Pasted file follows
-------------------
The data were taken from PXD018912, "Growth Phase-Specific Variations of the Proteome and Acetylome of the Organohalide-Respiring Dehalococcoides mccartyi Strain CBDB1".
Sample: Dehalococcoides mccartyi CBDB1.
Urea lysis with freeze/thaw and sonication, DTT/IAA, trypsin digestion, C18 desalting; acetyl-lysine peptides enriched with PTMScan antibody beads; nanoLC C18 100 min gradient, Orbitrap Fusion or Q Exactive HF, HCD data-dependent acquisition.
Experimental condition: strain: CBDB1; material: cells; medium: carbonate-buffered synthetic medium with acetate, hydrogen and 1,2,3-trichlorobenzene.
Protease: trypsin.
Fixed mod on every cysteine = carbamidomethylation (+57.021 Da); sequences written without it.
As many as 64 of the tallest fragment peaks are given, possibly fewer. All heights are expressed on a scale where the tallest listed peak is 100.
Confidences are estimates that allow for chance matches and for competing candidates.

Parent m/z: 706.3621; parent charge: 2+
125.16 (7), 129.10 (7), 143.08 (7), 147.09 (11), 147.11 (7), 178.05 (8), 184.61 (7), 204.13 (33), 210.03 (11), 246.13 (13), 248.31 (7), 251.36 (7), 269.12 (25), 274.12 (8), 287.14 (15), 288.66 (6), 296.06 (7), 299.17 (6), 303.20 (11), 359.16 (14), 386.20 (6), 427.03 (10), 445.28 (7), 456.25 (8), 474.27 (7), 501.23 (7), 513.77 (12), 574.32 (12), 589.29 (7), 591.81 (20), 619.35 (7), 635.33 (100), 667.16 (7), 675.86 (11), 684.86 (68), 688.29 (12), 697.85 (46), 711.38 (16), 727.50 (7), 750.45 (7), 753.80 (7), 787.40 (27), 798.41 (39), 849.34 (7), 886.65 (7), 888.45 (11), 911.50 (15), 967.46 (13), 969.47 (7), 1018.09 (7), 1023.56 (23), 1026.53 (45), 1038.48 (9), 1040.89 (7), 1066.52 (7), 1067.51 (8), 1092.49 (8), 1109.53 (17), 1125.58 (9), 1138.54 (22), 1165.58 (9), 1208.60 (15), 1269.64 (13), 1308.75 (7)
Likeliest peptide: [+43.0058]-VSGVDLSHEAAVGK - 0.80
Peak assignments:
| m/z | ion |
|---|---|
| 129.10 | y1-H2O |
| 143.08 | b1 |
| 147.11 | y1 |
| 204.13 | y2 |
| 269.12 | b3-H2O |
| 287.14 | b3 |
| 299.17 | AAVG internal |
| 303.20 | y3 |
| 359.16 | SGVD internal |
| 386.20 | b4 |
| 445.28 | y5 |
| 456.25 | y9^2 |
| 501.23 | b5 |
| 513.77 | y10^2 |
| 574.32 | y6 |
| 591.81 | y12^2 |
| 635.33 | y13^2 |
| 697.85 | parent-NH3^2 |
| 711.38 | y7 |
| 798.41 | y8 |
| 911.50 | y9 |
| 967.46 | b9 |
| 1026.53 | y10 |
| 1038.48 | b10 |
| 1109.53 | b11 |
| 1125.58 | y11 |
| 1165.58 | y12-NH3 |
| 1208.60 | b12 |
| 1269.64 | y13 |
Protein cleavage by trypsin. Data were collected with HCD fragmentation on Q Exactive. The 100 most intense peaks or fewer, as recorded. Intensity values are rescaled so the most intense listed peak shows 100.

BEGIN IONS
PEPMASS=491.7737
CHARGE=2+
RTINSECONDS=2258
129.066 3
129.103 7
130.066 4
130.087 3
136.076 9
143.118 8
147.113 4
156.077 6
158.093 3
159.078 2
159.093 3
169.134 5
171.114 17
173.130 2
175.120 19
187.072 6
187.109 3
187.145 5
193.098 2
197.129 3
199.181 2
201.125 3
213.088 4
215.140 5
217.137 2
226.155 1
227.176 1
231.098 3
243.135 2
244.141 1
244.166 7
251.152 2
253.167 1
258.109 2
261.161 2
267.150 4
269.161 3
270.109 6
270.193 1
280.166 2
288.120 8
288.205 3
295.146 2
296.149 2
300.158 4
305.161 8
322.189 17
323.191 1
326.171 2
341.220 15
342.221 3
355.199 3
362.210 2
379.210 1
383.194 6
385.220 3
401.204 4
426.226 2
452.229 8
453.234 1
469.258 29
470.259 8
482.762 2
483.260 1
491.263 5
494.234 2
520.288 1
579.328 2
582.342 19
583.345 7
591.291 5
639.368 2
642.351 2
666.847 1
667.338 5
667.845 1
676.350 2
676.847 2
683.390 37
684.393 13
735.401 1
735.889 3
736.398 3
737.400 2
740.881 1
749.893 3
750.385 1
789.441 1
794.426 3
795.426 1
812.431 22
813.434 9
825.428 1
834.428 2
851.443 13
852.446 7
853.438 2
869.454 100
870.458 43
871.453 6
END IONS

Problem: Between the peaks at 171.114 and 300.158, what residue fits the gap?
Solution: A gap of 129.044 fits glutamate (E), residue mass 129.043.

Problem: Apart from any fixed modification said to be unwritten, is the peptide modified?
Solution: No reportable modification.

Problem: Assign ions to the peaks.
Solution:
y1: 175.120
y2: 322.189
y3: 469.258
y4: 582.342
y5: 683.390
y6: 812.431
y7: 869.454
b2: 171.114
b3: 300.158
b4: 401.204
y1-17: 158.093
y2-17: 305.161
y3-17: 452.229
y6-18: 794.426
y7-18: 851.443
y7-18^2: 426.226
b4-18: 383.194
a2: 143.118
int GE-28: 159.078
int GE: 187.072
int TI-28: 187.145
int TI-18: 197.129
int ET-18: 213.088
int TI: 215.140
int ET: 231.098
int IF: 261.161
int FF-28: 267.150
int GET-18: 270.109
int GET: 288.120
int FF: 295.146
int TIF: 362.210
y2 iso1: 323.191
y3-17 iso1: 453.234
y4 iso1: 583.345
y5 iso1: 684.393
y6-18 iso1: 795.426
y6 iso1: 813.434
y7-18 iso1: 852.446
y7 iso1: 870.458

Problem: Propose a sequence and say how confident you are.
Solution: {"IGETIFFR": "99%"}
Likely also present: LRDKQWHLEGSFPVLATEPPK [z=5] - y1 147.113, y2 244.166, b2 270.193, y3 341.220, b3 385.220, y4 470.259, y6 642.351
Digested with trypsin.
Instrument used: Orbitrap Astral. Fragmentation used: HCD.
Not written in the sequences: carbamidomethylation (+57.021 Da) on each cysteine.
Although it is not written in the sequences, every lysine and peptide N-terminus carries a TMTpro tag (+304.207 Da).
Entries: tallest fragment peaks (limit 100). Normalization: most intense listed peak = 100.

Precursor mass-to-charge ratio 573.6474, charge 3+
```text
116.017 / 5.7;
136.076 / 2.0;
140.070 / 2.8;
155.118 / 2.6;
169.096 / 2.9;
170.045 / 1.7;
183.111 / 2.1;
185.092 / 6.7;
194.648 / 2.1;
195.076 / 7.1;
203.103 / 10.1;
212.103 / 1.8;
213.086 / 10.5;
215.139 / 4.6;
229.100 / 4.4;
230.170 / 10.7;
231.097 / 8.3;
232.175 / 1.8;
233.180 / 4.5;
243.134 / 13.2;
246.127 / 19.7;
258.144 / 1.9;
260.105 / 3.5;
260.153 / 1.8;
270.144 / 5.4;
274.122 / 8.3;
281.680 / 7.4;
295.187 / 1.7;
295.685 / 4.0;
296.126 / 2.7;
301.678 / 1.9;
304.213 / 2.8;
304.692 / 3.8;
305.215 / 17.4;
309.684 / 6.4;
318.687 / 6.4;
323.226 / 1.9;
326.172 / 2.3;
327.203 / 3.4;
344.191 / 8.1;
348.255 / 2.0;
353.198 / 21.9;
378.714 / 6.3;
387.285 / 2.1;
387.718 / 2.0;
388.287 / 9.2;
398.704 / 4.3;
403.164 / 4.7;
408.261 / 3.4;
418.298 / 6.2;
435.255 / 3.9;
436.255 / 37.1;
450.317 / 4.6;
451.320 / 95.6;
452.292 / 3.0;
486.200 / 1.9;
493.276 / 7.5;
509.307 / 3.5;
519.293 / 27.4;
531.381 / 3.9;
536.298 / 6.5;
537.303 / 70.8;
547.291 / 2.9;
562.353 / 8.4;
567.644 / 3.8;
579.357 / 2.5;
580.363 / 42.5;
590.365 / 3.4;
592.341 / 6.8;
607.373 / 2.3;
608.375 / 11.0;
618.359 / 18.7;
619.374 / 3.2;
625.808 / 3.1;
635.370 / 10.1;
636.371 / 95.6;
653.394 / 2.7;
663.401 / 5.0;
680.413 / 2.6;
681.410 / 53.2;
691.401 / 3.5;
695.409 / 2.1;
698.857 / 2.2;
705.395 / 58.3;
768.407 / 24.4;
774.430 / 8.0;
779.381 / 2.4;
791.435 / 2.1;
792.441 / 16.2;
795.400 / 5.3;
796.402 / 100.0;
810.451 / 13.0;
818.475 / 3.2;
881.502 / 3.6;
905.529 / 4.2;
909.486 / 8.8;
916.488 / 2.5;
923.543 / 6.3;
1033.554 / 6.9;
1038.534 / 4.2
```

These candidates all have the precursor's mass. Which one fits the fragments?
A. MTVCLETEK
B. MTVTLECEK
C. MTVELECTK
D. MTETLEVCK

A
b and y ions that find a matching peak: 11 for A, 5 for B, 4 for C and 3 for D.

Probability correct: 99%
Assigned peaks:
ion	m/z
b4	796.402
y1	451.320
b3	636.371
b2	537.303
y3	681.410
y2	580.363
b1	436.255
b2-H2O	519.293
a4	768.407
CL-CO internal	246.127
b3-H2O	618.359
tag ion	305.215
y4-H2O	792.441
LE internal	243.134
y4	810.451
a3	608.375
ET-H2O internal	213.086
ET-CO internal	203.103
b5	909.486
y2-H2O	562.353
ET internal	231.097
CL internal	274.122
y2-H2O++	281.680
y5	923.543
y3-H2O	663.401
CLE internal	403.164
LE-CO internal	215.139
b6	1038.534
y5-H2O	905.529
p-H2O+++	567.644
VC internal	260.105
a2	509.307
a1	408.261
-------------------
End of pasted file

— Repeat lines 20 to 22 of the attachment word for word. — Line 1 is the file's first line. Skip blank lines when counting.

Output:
| 287.14 | b3 |
| 299.17 | AAVG internal |
| 303.20 | y3 |